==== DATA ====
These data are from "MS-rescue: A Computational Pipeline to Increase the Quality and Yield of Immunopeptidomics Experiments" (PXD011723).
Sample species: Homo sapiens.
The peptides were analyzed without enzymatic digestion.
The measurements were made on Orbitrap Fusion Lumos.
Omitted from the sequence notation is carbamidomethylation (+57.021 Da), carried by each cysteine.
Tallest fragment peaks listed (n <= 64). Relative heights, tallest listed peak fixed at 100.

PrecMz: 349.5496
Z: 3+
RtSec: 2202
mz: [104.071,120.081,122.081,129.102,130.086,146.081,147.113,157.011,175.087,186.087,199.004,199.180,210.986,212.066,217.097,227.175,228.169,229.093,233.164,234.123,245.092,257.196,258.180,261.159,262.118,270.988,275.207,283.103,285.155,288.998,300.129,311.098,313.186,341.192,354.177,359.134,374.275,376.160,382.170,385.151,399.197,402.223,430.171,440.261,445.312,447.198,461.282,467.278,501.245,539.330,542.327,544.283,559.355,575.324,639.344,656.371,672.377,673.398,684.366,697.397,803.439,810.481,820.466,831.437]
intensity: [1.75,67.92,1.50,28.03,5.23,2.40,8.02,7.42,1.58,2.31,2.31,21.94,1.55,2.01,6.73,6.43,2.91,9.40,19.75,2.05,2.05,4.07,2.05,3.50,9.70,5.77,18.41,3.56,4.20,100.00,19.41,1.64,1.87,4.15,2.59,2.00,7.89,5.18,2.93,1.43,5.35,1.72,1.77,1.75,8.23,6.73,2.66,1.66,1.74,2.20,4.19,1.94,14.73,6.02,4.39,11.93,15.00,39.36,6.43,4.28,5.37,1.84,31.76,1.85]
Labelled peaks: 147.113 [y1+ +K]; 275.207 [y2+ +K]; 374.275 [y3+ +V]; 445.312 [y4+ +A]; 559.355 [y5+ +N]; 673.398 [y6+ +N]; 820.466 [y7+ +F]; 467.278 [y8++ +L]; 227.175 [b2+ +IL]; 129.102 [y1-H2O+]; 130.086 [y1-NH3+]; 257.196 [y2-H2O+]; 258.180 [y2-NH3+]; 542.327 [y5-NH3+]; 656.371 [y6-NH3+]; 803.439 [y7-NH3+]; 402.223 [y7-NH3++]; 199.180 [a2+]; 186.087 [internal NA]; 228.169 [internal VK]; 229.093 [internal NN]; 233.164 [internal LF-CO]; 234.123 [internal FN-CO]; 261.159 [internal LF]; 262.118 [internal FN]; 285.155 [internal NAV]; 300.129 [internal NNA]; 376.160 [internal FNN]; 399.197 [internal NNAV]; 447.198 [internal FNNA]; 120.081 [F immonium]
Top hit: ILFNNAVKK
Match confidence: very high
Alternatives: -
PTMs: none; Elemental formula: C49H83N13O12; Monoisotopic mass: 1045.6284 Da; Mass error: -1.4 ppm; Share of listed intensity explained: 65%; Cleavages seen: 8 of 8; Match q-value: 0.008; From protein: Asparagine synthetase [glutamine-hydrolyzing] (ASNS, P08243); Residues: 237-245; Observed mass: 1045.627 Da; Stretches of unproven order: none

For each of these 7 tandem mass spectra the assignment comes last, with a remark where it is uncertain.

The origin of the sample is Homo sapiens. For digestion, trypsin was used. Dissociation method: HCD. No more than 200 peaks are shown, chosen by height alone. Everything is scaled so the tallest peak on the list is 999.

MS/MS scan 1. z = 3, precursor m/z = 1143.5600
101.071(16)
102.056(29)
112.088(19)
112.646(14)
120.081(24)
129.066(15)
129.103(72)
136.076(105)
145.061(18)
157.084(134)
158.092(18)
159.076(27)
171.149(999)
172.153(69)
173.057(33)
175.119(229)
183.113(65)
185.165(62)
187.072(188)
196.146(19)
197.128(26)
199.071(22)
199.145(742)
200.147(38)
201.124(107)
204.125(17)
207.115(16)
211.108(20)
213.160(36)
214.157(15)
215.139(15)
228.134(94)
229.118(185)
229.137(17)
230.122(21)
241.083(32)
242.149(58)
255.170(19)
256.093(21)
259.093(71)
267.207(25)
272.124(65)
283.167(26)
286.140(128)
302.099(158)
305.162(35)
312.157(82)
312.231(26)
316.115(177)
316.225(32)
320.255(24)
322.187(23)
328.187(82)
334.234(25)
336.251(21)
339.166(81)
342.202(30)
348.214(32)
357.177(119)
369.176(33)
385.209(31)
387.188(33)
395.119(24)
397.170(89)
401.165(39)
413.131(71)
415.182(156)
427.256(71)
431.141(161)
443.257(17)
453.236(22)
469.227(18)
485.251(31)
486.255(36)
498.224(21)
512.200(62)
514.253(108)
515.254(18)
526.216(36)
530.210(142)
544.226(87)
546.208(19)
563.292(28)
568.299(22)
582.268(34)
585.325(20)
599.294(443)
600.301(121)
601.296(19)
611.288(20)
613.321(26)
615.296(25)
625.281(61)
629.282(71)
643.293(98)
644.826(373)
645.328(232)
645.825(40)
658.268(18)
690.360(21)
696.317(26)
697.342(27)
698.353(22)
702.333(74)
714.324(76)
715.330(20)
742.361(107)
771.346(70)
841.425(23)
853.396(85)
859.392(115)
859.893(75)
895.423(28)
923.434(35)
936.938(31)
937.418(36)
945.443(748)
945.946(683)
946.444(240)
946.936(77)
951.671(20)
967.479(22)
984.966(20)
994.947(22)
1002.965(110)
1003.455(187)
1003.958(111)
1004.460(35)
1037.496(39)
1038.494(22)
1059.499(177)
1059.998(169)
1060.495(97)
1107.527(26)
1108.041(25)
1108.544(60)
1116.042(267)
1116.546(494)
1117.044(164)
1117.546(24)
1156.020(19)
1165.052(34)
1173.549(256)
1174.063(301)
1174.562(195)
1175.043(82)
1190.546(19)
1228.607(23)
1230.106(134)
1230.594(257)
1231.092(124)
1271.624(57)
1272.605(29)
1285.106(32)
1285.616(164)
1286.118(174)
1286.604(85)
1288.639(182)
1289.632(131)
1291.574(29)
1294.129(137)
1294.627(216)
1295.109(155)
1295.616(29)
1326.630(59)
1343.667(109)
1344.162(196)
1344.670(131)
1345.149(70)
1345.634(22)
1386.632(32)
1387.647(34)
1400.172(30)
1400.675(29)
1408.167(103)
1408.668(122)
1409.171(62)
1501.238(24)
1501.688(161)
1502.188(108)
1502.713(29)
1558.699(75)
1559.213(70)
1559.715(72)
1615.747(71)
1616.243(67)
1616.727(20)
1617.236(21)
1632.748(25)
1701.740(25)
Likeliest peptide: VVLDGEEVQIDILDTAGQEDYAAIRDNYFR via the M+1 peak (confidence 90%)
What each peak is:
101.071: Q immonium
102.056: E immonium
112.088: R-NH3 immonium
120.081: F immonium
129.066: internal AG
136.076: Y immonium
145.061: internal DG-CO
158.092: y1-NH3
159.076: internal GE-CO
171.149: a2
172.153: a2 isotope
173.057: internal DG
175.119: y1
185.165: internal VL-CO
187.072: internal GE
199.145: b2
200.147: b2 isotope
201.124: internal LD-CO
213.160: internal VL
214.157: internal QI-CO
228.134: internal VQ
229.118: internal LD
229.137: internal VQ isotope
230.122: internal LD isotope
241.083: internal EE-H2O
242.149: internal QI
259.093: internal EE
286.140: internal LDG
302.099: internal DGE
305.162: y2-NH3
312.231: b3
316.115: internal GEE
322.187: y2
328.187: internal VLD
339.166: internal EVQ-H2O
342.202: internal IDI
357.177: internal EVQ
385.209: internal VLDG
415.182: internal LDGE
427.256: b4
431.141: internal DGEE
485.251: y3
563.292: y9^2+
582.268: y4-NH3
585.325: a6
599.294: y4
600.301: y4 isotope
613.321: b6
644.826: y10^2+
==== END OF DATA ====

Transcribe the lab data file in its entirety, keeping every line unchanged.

These data are from "MS-rescue: A Computational Pipeline to Increase the Quality and Yield of Immunopeptidomics Experiments" (PXD011723).
Sample species: Homo sapiens.
The peptides were analyzed without enzymatic digestion.
The measurements were made on Orbitrap Fusion Lumos.
Omitted from the sequence notation is carbamidomethylation (+57.021 Da), carried by each cysteine.
Tallest fragment peaks listed (n <= 64). Relative heights, tallest listed peak fixed at 100.

PrecMz: 349.5496
Z: 3+
RtSec: 2202
mz: [104.071,120.081,122.081,129.102,130.086,146.081,147.113,157.011,175.087,186.087,199.004,199.180,210.986,212.066,217.097,227.175,228.169,229.093,233.164,234.123,245.092,257.196,258.180,261.159,262.118,270.988,275.207,283.103,285.155,288.998,300.129,311.098,313.186,341.192,354.177,359.134,374.275,376.160,382.170,385.151,399.197,402.223,430.171,440.261,445.312,447.198,461.282,467.278,501.245,539.330,542.327,544.283,559.355,575.324,639.344,656.371,672.377,673.398,684.366,697.397,803.439,810.481,820.466,831.437]
intensity: [1.75,67.92,1.50,28.03,5.23,2.40,8.02,7.42,1.58,2.31,2.31,21.94,1.55,2.01,6.73,6.43,2.91,9.40,19.75,2.05,2.05,4.07,2.05,3.50,9.70,5.77,18.41,3.56,4.20,100.00,19.41,1.64,1.87,4.15,2.59,2.00,7.89,5.18,2.93,1.43,5.35,1.72,1.77,1.75,8.23,6.73,2.66,1.66,1.74,2.20,4.19,1.94,14.73,6.02,4.39,11.93,15.00,39.36,6.43,4.28,5.37,1.84,31.76,1.85]
Labelled peaks: 147.113 [y1+ +K]; 275.207 [y2+ +K]; 374.275 [y3+ +V]; 445.312 [y4+ +A]; 559.355 [y5+ +N]; 673.398 [y6+ +N]; 820.466 [y7+ +F]; 467.278 [y8++ +L]; 227.175 [b2+ +IL]; 129.102 [y1-H2O+]; 130.086 [y1-NH3+]; 257.196 [y2-H2O+]; 258.180 [y2-NH3+]; 542.327 [y5-NH3+]; 656.371 [y6-NH3+]; 803.439 [y7-NH3+]; 402.223 [y7-NH3++]; 199.180 [a2+]; 186.087 [internal NA]; 228.169 [internal VK]; 229.093 [internal NN]; 233.164 [internal LF-CO]; 234.123 [internal FN-CO]; 261.159 [internal LF]; 262.118 [internal FN]; 285.155 [internal NAV]; 300.129 [internal NNA]; 376.160 [internal FNN]; 399.197 [internal NNAV]; 447.198 [internal FNNA]; 120.081 [F immonium]
Top hit: ILFNNAVKK
Match confidence: very high
Alternatives: -
PTMs: none; Elemental formula: C49H83N13O12; Monoisotopic mass: 1045.6284 Da; Mass error: -1.4 ppm; Share of listed intensity explained: 65%; Cleavages seen: 8 of 8; Match q-value: 0.008; From protein: Asparagine synthetase [glutamine-hydrolyzing] (ASNS, P08243); Residues: 237-245; Observed mass: 1045.627 Da; Stretches of unproven order: none

For each of these 7 tandem mass spectra the assignment comes last, with a remark where it is uncertain.

The origin of the sample is Homo sapiens. For digestion, trypsin was used. Dissociation method: HCD. No more than 200 peaks are shown, chosen by height alone. Everything is scaled so the tallest peak on the list is 999.

MS/MS scan 1. z = 3, precursor m/z = 1143.5600
101.071(16)
102.056(29)
112.088(19)
112.646(14)
120.081(24)
129.066(15)
129.103(72)
136.076(105)
145.061(18)
157.084(134)
158.092(18)
159.076(27)
171.149(999)
172.153(69)
173.057(33)
175.119(229)
183.113(65)
185.165(62)
187.072(188)
196.146(19)
197.128(26)
199.071(22)
199.145(742)
200.147(38)
201.124(107)
204.125(17)
207.115(16)
211.108(20)
213.160(36)
214.157(15)
215.139(15)
228.134(94)
229.118(185)
229.137(17)
230.122(21)
241.083(32)
242.149(58)
255.170(19)
256.093(21)
259.093(71)
267.207(25)
272.124(65)
283.167(26)
286.140(128)
302.099(158)
305.162(35)
312.157(82)
312.231(26)
316.115(177)
316.225(32)
320.255(24)
322.187(23)
328.187(82)
334.234(25)
336.251(21)
339.166(81)
342.202(30)
348.214(32)
357.177(119)
369.176(33)
385.209(31)
387.188(33)
395.119(24)
397.170(89)
401.165(39)
413.131(71)
415.182(156)
427.256(71)
431.141(161)
443.257(17)
453.236(22)
469.227(18)
485.251(31)
486.255(36)
498.224(21)
512.200(62)
514.253(108)
515.254(18)
526.216(36)
530.210(142)
544.226(87)
546.208(19)
563.292(28)
568.299(22)
582.268(34)
585.325(20)
599.294(443)
600.301(121)
601.296(19)
611.288(20)
613.321(26)
615.296(25)
625.281(61)
629.282(71)
643.293(98)
644.826(373)
645.328(232)
645.825(40)
658.268(18)
690.360(21)
696.317(26)
697.342(27)
698.353(22)
702.333(74)
714.324(76)
715.330(20)
742.361(107)
771.346(70)
841.425(23)
853.396(85)
859.392(115)
859.893(75)
895.423(28)
923.434(35)
936.938(31)
937.418(36)
945.443(748)
945.946(683)
946.444(240)
946.936(77)
951.671(20)
967.479(22)
984.966(20)
994.947(22)
1002.965(110)
1003.455(187)
1003.958(111)
1004.460(35)
1037.496(39)
1038.494(22)
1059.499(177)
1059.998(169)
1060.495(97)
1107.527(26)
1108.041(25)
1108.544(60)
1116.042(267)
1116.546(494)
1117.044(164)
1117.546(24)
1156.020(19)
1165.052(34)
1173.549(256)
1174.063(301)
1174.562(195)
1175.043(82)
1190.546(19)
1228.607(23)
1230.106(134)
1230.594(257)
1231.092(124)
1271.624(57)
1272.605(29)
1285.106(32)
1285.616(164)
1286.118(174)
1286.604(85)
1288.639(182)
1289.632(131)
1291.574(29)
1294.129(137)
1294.627(216)
1295.109(155)
1295.616(29)
1326.630(59)
1343.667(109)
1344.162(196)
1344.670(131)
1345.149(70)
1345.634(22)
1386.632(32)
1387.647(34)
1400.172(30)
1400.675(29)
1408.167(103)
1408.668(122)
1409.171(62)
1501.238(24)
1501.688(161)
1502.188(108)
1502.713(29)
1558.699(75)
1559.213(70)
1559.715(72)
1615.747(71)
1616.243(67)
1616.727(20)
1617.236(21)
1632.748(25)
1701.740(25)
Likeliest peptide: VVLDGEEVQIDILDTAGQEDYAAIRDNYFR via the M+1 peak (confidence 90%)
What each peak is:
101.071: Q immonium
102.056: E immonium
112.088: R-NH3 immonium
120.081: F immonium
129.066: internal AG
136.076: Y immonium
145.061: internal DG-CO
158.092: y1-NH3
159.076: internal GE-CO
171.149: a2
172.153: a2 isotope
173.057: internal DG
175.119: y1
185.165: internal VL-CO
187.072: internal GE
199.145: b2
200.147: b2 isotope
201.124: internal LD-CO
213.160: internal VL
214.157: internal QI-CO
228.134: internal VQ
229.118: internal LD
229.137: internal VQ isotope
230.122: internal LD isotope
241.083: internal EE-H2O
242.149: internal QI
259.093: internal EE
286.140: internal LDG
302.099: internal DGE
305.162: y2-NH3
312.231: b3
316.115: internal GEE
322.187: y2
328.187: internal VLD
339.166: internal EVQ-H2O
342.202: internal IDI
357.177: internal EVQ
385.209: internal VLDG
415.182: internal LDGE
427.256: b4
431.141: internal DGEE
485.251: y3
563.292: y9^2+
582.268: y4-NH3
585.325: a6
599.294: y4
600.301: y4 isotope
613.321: b6
644.826: y10^2+